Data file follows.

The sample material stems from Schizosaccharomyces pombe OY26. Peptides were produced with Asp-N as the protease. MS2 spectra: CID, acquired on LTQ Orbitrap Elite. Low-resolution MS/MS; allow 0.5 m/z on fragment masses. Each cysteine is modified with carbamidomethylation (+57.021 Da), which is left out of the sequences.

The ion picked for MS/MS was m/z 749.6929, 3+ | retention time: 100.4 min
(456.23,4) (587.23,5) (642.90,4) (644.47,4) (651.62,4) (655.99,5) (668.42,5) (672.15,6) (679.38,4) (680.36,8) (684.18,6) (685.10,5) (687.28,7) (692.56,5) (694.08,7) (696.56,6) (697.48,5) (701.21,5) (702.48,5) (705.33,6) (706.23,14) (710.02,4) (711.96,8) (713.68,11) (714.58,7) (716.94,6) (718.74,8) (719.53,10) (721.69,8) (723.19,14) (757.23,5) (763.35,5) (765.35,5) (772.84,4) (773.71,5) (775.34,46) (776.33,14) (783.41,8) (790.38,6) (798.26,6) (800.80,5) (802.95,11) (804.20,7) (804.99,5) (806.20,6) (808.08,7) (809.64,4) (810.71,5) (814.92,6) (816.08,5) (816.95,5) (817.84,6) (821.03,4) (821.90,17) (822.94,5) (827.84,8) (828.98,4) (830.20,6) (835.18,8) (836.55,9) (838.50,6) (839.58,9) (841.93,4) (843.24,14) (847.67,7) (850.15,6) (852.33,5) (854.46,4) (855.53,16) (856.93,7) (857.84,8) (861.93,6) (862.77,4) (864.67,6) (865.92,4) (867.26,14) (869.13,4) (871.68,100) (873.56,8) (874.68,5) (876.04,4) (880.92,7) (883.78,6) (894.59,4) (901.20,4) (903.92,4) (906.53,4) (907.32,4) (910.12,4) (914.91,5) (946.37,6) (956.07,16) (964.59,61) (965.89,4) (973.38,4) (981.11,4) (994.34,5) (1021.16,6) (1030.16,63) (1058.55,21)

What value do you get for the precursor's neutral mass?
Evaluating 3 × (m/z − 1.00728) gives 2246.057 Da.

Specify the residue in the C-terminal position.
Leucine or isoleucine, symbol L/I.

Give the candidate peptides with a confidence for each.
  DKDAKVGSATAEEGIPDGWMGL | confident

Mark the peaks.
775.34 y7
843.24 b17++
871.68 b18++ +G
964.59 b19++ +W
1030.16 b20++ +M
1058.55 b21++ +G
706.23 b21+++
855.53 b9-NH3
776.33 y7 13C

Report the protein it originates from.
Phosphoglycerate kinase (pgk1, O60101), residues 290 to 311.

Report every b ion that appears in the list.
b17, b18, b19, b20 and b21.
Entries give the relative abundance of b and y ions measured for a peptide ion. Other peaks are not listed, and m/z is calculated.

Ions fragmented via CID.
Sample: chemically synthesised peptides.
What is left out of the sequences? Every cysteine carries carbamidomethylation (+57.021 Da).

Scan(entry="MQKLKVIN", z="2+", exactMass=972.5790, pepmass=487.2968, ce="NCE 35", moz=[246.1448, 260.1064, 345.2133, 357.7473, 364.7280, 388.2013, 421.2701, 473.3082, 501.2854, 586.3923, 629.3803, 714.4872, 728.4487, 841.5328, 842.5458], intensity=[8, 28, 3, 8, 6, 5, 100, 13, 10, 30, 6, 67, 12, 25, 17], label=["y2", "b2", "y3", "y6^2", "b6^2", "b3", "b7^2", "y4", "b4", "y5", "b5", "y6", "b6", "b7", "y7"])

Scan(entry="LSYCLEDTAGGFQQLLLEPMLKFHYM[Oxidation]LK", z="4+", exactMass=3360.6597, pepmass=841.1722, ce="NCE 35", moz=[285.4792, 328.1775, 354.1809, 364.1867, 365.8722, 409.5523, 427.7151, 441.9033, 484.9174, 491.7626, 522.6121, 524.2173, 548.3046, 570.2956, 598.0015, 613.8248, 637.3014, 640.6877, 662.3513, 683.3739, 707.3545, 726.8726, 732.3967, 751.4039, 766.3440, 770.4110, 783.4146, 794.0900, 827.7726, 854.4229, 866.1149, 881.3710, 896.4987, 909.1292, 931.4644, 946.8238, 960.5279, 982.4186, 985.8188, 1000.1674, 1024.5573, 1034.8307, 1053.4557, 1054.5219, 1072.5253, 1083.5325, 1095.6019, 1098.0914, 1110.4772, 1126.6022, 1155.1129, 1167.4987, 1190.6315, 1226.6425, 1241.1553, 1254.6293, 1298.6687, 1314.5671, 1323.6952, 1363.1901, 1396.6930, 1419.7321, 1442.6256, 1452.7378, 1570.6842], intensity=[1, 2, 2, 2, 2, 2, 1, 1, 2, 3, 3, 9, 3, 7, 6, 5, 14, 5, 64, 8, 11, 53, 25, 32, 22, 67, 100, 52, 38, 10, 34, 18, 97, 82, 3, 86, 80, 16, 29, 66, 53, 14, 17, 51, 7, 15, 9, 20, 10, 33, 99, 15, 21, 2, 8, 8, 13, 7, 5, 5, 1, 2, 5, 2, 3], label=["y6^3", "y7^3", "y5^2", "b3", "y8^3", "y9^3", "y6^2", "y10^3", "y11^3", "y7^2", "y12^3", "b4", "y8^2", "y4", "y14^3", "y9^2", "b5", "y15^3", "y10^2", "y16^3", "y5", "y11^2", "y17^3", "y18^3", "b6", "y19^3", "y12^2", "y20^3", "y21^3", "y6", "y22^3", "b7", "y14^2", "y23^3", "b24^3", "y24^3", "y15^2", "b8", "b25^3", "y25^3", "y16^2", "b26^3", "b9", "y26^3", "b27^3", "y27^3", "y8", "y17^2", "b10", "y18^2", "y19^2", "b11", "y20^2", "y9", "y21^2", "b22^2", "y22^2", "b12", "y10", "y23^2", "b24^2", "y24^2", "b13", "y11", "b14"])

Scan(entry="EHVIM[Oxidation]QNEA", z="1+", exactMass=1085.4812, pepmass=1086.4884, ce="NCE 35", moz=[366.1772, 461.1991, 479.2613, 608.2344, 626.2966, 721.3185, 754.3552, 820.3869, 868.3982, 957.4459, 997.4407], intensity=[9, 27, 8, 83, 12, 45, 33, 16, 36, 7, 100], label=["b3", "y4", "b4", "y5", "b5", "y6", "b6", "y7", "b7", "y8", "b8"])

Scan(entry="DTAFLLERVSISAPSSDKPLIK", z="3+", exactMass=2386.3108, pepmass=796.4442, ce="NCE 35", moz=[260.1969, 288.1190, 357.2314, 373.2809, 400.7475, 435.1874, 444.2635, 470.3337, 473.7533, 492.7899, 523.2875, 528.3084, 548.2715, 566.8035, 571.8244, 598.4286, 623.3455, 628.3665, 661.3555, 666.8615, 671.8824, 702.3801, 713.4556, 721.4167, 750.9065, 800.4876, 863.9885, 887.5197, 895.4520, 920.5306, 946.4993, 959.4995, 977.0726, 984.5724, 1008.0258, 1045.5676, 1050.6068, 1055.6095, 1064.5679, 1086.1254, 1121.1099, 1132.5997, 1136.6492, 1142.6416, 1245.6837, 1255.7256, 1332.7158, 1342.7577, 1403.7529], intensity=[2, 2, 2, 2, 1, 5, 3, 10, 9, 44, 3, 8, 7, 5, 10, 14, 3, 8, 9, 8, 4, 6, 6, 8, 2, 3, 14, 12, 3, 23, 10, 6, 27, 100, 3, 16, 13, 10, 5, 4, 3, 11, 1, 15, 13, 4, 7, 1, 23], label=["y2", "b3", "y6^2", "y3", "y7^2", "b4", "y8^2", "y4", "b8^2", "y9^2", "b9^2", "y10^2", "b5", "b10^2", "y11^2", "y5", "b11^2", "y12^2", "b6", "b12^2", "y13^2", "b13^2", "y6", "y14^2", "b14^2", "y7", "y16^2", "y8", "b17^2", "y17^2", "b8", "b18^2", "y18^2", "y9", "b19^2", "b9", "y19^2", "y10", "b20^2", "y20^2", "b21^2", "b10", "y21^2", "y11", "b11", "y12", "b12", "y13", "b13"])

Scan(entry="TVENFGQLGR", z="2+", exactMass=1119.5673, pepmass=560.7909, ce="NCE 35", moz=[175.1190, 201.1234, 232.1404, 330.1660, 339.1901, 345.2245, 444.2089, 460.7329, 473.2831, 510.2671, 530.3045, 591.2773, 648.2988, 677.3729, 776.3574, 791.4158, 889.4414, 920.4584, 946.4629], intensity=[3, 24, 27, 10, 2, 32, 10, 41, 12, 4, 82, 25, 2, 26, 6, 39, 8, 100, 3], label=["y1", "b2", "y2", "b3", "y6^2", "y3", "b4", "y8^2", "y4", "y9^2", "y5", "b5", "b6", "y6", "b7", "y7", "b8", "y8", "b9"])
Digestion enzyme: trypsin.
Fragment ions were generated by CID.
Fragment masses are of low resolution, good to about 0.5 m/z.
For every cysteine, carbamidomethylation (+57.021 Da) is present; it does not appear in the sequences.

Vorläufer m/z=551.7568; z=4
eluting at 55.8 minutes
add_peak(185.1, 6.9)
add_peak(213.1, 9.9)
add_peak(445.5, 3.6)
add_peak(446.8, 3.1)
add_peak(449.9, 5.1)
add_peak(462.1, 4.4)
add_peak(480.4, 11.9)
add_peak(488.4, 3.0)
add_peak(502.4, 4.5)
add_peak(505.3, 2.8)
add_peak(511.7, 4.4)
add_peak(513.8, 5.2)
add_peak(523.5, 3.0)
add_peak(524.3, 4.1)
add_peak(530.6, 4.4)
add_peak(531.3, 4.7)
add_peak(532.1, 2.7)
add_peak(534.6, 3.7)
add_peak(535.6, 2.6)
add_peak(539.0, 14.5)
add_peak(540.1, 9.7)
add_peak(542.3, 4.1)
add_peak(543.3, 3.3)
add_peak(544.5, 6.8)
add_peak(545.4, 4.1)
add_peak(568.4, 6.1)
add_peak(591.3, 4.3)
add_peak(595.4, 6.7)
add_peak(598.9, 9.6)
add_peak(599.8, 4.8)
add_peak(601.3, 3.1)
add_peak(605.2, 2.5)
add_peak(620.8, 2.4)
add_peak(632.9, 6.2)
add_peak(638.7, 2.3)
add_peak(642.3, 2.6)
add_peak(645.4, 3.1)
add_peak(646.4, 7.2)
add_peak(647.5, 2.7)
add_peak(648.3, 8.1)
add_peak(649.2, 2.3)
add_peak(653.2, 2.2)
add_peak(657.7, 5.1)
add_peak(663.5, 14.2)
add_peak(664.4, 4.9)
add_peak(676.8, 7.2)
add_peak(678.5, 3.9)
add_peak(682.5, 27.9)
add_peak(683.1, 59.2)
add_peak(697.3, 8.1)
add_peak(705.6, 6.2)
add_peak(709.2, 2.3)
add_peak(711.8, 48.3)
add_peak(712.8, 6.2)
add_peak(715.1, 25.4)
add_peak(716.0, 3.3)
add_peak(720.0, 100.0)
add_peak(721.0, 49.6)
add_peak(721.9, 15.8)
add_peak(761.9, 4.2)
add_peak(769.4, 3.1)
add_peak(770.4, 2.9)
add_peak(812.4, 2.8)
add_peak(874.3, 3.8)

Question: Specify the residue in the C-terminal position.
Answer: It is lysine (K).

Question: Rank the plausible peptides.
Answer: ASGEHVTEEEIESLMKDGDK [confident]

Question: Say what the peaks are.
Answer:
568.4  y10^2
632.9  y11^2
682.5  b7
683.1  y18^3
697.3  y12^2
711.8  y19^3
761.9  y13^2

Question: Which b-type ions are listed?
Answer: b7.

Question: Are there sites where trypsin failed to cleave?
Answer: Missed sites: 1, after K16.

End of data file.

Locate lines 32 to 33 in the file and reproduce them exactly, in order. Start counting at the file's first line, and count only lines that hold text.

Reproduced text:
Scan(entry="TVENFGQLGR", z="2+", exactMass=1119.5673, pepmass=560.7909, ce="NCE 35", moz=[175.1190, 201.1234, 232.1404, 330.1660, 339.1901, 345.2245, 444.2089, 460.7329, 473.2831, 510.2671, 530.3045, 591.2773, 648.2988, 677.3729, 776.3574, 791.4158, 889.4414, 920.4584, 946.4629], intensity=[3, 24, 27, 10, 2, 32, 10, 41, 12, 4, 82, 25, 2, 26, 6, 39, 8, 100, 3], label=["y1", "b2", "y2", "b3", "y6^2", "y3", "b4", "y8^2", "y4", "y9^2", "y5", "b5", "b6", "y6", "b7", "y7", "b8", "y8", "b9"])
Digestion enzyme: trypsin.